This isn't the first time solar has been proposed for the plains, however. Darrell Twisselman whose family has lived in the area since the 1880s and whose land would host the two photovoltaic plants for a hefty profit remembers when they built a solar photovoltaic plant there in the mid-1980s. (At 6 megawatts, it was tiny compared with the current proposals, one of which has a 177-megawatt capacity.) The project faced similar gripes then. "Everyone complained about them for two weeks, and then everyone forgot," Twisselman says. "And they were what you might say unsightly. You could see them from everywhere." The technology, however, was worse then, and "the panels cooked," melting in their own heat, says Twisselman. That was just one reason the government pulled funding and the project was dismantled.
Despite the earlier Carrisa solar experiment, the state feels it is still inexperienced in judging the impact of huge solar plants. According to California Energy Commission chairwoman Karen Douglas, "We've got much more experience siting natural-gas plants than siting renewables, both from a staff and commission perspective. So some issues are rising up in the renewables case that are substantively different than what has been the core of the siting work before the solar applications started coming in so quickly."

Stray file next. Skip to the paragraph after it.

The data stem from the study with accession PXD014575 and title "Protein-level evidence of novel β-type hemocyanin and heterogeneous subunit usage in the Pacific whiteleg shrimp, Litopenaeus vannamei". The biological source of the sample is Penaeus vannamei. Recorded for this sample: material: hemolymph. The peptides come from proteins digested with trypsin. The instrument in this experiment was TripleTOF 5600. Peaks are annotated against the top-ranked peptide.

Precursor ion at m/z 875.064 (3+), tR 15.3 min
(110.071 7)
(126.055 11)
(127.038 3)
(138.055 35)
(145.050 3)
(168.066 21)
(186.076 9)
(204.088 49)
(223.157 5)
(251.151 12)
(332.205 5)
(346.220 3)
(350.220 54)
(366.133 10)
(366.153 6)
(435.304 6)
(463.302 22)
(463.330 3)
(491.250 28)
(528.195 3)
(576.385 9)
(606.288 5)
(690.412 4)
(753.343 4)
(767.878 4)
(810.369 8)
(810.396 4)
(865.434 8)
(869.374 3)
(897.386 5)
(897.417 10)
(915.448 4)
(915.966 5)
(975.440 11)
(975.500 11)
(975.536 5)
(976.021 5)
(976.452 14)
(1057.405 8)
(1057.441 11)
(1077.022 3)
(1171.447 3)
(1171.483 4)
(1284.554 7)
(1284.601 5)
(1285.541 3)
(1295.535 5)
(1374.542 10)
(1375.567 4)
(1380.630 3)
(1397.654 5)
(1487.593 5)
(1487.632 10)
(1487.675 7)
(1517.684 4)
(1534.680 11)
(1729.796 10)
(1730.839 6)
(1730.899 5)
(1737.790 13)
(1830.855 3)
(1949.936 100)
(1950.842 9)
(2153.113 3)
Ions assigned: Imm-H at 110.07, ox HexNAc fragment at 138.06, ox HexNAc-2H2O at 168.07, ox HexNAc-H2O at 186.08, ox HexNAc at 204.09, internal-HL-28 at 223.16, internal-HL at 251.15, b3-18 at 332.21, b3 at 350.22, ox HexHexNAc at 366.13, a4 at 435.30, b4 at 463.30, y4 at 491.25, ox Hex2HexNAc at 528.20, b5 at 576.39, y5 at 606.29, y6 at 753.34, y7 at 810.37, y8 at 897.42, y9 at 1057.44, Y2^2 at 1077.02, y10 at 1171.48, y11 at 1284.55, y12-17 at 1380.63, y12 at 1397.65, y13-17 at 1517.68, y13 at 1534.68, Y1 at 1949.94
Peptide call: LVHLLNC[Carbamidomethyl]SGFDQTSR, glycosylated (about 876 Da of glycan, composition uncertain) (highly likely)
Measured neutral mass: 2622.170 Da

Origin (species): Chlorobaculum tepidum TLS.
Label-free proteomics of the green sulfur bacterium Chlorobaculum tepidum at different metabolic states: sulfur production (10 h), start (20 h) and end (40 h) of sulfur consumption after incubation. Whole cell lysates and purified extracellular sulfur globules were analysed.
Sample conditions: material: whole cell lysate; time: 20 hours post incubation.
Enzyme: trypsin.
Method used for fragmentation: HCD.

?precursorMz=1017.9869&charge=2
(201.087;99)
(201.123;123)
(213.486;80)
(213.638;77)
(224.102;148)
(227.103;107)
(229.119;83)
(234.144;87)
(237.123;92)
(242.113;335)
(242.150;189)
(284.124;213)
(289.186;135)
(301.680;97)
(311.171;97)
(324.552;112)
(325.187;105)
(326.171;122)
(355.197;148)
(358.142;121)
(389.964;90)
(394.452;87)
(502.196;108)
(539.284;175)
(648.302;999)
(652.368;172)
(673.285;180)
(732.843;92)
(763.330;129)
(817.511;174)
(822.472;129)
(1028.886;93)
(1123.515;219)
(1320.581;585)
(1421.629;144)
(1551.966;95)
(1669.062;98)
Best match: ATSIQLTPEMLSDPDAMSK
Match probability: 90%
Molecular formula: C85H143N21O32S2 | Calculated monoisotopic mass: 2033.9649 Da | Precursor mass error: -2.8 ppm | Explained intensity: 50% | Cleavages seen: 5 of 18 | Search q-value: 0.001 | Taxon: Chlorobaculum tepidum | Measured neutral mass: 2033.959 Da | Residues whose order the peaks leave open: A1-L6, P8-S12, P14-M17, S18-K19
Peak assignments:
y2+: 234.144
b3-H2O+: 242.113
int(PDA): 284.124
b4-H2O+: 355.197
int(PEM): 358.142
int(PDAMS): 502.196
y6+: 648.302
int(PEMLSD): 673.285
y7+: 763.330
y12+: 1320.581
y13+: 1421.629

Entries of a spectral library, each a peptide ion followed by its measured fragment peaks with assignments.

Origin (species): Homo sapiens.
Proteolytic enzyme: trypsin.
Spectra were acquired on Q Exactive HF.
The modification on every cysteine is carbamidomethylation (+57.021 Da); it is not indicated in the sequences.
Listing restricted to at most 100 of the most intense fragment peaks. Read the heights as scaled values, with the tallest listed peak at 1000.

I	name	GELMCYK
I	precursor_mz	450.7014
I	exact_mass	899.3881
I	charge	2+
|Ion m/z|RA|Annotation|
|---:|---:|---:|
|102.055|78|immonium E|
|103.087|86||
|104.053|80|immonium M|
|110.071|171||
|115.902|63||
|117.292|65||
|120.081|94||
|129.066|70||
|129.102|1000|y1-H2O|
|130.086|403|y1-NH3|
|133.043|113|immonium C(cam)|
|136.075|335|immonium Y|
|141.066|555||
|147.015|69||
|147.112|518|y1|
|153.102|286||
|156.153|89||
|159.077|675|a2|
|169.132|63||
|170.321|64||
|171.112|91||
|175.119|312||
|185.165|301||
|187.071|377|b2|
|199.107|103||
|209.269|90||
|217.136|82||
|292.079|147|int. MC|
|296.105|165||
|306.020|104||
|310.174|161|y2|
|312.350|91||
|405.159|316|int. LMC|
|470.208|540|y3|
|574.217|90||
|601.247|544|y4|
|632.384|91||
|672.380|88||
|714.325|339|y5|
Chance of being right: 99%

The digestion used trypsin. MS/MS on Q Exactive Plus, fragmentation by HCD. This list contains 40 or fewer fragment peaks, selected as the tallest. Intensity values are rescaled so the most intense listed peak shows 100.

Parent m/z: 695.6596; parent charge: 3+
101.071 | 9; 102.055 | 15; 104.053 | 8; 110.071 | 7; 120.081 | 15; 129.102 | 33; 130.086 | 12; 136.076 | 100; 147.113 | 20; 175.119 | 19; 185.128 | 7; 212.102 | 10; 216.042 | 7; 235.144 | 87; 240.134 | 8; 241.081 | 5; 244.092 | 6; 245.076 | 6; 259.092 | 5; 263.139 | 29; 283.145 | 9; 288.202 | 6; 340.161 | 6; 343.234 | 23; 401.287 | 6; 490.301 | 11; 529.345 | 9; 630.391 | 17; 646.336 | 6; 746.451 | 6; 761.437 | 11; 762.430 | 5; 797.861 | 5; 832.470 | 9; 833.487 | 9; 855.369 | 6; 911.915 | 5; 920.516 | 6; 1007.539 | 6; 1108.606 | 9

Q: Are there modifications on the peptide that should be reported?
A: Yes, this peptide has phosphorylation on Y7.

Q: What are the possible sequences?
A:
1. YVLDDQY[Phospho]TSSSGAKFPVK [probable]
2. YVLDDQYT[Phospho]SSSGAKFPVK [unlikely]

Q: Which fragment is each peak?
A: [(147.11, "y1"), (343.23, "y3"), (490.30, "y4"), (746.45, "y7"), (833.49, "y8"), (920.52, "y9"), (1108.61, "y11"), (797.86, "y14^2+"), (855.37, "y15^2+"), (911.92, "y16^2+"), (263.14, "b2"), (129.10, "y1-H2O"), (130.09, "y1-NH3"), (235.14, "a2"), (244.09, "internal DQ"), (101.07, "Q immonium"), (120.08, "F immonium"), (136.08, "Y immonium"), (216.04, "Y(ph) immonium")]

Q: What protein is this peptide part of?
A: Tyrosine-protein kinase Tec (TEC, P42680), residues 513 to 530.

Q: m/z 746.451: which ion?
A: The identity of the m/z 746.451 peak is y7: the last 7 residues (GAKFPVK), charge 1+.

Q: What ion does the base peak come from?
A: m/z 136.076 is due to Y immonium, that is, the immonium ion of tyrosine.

Schwarzenegger has asked state agencies to streamline the process with an eye on speed (and the federal deadline) as well as the environment. But this process, which included a workshop held last week, is still in the early stages and is focused mainly on the Mojave and Colorado deserts, where other future solar plants would go. As such, it remains unclear how this process will affect the Carrisa Plains, especially with the pressure building for the 2010 deadline.
Back on the plains, Strobridge is just trying to save the place he calls home. "At this point," he explains, "we're very frustrated and doing everything we can to make sure if something does come in, it's put in responsibly."